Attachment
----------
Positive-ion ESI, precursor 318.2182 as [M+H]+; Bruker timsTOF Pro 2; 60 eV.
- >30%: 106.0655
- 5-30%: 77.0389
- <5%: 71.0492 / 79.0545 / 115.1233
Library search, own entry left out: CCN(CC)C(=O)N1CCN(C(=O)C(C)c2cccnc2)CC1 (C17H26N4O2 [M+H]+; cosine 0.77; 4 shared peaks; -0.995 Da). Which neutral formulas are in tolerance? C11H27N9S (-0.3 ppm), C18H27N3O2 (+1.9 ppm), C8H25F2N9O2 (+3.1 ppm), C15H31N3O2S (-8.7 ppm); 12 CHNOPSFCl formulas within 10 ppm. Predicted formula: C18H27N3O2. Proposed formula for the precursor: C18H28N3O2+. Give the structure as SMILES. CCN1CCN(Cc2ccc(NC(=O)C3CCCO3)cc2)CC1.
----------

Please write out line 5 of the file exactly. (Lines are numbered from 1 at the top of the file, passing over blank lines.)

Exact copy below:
Library search, own entry left out: CCN(CC)C(=O)N1CCN(C(=O)C(C)c2cccnc2)CC1 (C17H26N4O2 [M+H]+; cosine 0.77; 4 shared peaks; -0.995 Da). Which neutral formulas are in tolerance? C11H27N9S (-0.3 ppm), C18H27N3O2 (+1.9 ppm), C8H25F2N9O2 (+3.1 ppm), C15H31N3O2S (-8.7 ppm); 12 CHNOPSFCl formulas within 10 ppm. Predicted formula: C18H27N3O2. Proposed formula for the precursor: C18H28N3O2+. Give the structure as SMILES. CCN1CCN(Cc2ccc(NC(=O)C3CCCO3)cc2)CC1.